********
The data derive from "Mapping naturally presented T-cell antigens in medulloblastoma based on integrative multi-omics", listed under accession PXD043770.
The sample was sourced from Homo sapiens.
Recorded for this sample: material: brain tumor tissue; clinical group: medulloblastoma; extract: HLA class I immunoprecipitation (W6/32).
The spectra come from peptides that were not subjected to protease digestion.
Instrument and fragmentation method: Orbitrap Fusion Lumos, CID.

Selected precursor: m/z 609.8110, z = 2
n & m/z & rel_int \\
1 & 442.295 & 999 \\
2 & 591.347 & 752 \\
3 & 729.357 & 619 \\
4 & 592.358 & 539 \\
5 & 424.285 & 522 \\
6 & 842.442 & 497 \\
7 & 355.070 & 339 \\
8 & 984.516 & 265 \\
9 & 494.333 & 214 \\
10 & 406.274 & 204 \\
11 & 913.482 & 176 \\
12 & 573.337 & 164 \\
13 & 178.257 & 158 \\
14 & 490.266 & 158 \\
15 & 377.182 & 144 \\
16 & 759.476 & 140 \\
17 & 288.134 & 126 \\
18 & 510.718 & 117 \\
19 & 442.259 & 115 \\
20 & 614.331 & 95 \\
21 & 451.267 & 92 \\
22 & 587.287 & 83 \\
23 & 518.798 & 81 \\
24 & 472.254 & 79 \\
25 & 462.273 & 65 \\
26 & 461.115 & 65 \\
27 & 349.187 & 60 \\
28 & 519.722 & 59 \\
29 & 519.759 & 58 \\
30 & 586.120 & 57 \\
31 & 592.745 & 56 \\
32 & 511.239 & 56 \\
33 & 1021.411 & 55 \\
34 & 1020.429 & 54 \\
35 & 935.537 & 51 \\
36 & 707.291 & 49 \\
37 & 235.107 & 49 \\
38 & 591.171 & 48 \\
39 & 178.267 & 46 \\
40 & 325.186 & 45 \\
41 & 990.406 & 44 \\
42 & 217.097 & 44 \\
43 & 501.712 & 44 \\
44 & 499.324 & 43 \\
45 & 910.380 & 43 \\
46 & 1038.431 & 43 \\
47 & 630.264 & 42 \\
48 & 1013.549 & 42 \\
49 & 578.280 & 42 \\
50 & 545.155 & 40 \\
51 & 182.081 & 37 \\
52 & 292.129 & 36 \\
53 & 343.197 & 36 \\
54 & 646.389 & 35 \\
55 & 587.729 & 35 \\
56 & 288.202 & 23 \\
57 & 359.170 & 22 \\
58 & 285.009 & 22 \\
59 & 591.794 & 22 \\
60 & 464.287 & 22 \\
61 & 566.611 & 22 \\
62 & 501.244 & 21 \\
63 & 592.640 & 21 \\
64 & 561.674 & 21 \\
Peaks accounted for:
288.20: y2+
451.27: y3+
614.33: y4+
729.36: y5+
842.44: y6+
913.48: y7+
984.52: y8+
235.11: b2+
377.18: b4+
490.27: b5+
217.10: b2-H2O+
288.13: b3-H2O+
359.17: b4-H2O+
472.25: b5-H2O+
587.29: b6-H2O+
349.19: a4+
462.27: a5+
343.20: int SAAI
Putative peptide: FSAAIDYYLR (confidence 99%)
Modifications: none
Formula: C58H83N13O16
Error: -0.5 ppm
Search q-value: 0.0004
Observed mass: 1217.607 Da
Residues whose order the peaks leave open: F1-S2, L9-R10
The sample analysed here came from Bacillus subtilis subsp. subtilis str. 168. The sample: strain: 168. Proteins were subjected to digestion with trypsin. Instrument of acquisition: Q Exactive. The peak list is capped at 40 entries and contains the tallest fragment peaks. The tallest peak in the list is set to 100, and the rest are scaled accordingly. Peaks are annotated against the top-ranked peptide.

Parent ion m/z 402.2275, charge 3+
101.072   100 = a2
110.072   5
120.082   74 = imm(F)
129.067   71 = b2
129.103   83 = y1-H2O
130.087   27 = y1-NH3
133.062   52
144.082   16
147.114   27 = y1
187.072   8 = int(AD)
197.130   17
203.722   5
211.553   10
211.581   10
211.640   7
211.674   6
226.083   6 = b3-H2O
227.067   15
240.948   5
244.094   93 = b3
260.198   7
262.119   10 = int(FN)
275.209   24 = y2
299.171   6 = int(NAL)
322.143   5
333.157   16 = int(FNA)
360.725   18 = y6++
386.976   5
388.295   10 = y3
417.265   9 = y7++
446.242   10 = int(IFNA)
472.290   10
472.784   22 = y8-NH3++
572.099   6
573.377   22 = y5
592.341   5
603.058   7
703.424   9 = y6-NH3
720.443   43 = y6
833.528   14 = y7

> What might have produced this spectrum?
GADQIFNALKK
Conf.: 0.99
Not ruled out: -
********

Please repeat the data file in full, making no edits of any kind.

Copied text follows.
The data derive from "Mapping naturally presented T-cell antigens in medulloblastoma based on integrative multi-omics", listed under accession PXD043770.
The sample was sourced from Homo sapiens.
Recorded for this sample: material: brain tumor tissue; clinical group: medulloblastoma; extract: HLA class I immunoprecipitation (W6/32).
The spectra come from peptides that were not subjected to protease digestion.
Instrument and fragmentation method: Orbitrap Fusion Lumos, CID.

Selected precursor: m/z 609.8110, z = 2
n & m/z & rel_int \\
1 & 442.295 & 999 \\
2 & 591.347 & 752 \\
3 & 729.357 & 619 \\
4 & 592.358 & 539 \\
5 & 424.285 & 522 \\
6 & 842.442 & 497 \\
7 & 355.070 & 339 \\
8 & 984.516 & 265 \\
9 & 494.333 & 214 \\
10 & 406.274 & 204 \\
11 & 913.482 & 176 \\
12 & 573.337 & 164 \\
13 & 178.257 & 158 \\
14 & 490.266 & 158 \\
15 & 377.182 & 144 \\
16 & 759.476 & 140 \\
17 & 288.134 & 126 \\
18 & 510.718 & 117 \\
19 & 442.259 & 115 \\
20 & 614.331 & 95 \\
21 & 451.267 & 92 \\
22 & 587.287 & 83 \\
23 & 518.798 & 81 \\
24 & 472.254 & 79 \\
25 & 462.273 & 65 \\
26 & 461.115 & 65 \\
27 & 349.187 & 60 \\
28 & 519.722 & 59 \\
29 & 519.759 & 58 \\
30 & 586.120 & 57 \\
31 & 592.745 & 56 \\
32 & 511.239 & 56 \\
33 & 1021.411 & 55 \\
34 & 1020.429 & 54 \\
35 & 935.537 & 51 \\
36 & 707.291 & 49 \\
37 & 235.107 & 49 \\
38 & 591.171 & 48 \\
39 & 178.267 & 46 \\
40 & 325.186 & 45 \\
41 & 990.406 & 44 \\
42 & 217.097 & 44 \\
43 & 501.712 & 44 \\
44 & 499.324 & 43 \\
45 & 910.380 & 43 \\
46 & 1038.431 & 43 \\
47 & 630.264 & 42 \\
48 & 1013.549 & 42 \\
49 & 578.280 & 42 \\
50 & 545.155 & 40 \\
51 & 182.081 & 37 \\
52 & 292.129 & 36 \\
53 & 343.197 & 36 \\
54 & 646.389 & 35 \\
55 & 587.729 & 35 \\
56 & 288.202 & 23 \\
57 & 359.170 & 22 \\
58 & 285.009 & 22 \\
59 & 591.794 & 22 \\
60 & 464.287 & 22 \\
61 & 566.611 & 22 \\
62 & 501.244 & 21 \\
63 & 592.640 & 21 \\
64 & 561.674 & 21 \\
Peaks accounted for:
288.20: y2+
451.27: y3+
614.33: y4+
729.36: y5+
842.44: y6+
913.48: y7+
984.52: y8+
235.11: b2+
377.18: b4+
490.27: b5+
217.10: b2-H2O+
288.13: b3-H2O+
359.17: b4-H2O+
472.25: b5-H2O+
587.29: b6-H2O+
349.19: a4+
462.27: a5+
343.20: int SAAI
Putative peptide: FSAAIDYYLR (confidence 99%)
Modifications: none
Formula: C58H83N13O16
Error: -0.5 ppm
Search q-value: 0.0004
Observed mass: 1217.607 Da
Residues whose order the peaks leave open: F1-S2, L9-R10
The sample analysed here came from Bacillus subtilis subsp. subtilis str. 168. The sample: strain: 168. Proteins were subjected to digestion with trypsin. Instrument of acquisition: Q Exactive. The peak list is capped at 40 entries and contains the tallest fragment peaks. The tallest peak in the list is set to 100, and the rest are scaled accordingly. Peaks are annotated against the top-ranked peptide.

Parent ion m/z 402.2275, charge 3+
101.072   100 = a2
110.072   5
120.082   74 = imm(F)
129.067   71 = b2
129.103   83 = y1-H2O
130.087   27 = y1-NH3
133.062   52
144.082   16
147.114   27 = y1
187.072   8 = int(AD)
197.130   17
203.722   5
211.553   10
211.581   10
211.640   7
211.674   6
226.083   6 = b3-H2O
227.067   15
240.948   5
244.094   93 = b3
260.198   7
262.119   10 = int(FN)
275.209   24 = y2
299.171   6 = int(NAL)
322.143   5
333.157   16 = int(FNA)
360.725   18 = y6++
386.976   5
388.295   10 = y3
417.265   9 = y7++
446.242   10 = int(IFNA)
472.290   10
472.784   22 = y8-NH3++
572.099   6
573.377   22 = y5
592.341   5
603.058   7
703.424   9 = y6-NH3
720.443   43 = y6
833.528   14 = y7

> What might have produced this spectrum?
GADQIFNALKK
Conf.: 0.99
Not ruled out: -